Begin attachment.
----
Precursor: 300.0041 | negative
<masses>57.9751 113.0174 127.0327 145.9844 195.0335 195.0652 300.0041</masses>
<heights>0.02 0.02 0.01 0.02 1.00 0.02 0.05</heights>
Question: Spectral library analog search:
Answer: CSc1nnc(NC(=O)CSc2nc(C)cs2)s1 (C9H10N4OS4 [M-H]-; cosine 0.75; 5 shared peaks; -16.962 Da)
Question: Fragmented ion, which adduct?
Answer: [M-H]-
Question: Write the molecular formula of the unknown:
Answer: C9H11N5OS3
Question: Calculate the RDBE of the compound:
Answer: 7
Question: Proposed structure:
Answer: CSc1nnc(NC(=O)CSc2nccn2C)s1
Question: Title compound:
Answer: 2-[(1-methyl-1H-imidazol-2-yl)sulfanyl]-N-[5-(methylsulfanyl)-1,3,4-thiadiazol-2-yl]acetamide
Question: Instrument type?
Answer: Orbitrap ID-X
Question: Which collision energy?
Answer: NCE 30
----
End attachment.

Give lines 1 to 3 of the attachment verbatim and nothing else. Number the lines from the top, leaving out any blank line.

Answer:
Precursor: 300.0041 | negative
<masses>57.9751 113.0174 127.0327 145.9844 195.0335 195.0652 300.0041</masses>
<heights>0.02 0.02 0.01 0.02 1.00 0.02 0.05</heights>